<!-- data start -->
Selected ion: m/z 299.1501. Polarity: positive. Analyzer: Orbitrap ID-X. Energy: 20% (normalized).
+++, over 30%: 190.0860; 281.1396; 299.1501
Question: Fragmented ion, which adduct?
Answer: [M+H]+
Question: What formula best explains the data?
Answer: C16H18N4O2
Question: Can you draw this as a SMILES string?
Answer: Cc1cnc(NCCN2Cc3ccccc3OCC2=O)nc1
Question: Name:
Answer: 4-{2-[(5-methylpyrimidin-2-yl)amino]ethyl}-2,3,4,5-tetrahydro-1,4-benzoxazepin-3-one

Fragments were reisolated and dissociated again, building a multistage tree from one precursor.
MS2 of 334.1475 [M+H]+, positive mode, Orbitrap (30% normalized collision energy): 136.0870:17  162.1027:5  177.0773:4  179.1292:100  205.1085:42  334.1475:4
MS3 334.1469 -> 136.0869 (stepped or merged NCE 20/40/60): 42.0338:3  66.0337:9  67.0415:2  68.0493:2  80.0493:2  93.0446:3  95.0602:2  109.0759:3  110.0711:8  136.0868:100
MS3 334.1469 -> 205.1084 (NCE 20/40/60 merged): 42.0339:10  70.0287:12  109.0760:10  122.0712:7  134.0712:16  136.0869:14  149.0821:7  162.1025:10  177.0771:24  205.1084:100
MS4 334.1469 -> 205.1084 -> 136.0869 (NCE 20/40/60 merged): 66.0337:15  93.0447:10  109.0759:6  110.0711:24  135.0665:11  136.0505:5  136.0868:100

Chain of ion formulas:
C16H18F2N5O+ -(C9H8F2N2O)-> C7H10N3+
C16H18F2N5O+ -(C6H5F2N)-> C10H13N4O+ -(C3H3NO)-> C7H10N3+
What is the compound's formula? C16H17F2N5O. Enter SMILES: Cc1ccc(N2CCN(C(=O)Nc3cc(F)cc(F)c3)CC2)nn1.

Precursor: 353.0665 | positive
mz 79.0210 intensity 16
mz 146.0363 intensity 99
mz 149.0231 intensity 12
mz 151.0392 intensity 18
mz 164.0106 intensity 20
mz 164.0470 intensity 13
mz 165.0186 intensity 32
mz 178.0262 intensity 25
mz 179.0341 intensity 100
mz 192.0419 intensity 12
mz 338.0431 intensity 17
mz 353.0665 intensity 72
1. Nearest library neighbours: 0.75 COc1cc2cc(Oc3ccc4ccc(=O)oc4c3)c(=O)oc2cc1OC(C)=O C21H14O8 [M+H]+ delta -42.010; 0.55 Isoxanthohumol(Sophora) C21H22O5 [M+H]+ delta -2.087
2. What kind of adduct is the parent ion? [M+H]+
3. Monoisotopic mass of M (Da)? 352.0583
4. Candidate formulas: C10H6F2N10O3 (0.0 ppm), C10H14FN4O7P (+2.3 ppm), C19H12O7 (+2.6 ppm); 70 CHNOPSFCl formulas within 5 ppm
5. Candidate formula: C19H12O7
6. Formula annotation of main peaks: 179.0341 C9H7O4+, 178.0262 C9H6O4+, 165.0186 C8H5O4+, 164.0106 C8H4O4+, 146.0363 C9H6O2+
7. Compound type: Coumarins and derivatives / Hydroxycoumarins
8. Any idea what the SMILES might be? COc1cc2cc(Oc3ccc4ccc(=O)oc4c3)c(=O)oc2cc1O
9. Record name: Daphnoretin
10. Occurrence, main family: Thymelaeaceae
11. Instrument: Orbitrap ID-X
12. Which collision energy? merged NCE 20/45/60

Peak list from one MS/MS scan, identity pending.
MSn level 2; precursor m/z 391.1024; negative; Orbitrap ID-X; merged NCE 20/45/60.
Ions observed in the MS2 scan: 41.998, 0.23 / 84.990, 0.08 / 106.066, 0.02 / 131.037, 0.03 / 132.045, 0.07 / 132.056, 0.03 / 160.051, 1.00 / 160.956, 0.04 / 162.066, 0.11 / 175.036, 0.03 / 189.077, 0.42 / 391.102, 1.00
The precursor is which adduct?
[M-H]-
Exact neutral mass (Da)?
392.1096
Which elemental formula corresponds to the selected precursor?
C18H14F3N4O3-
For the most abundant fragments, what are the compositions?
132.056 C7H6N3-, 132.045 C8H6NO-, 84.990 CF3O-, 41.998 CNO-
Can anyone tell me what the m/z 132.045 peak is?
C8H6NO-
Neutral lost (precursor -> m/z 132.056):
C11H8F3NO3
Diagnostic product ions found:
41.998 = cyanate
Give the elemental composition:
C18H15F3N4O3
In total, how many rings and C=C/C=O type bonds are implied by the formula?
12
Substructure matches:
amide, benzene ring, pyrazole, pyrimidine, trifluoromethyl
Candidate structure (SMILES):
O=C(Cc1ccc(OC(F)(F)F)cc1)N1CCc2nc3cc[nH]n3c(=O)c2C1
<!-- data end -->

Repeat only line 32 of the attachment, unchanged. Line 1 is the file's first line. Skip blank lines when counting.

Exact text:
mz 353.0665 intensity 72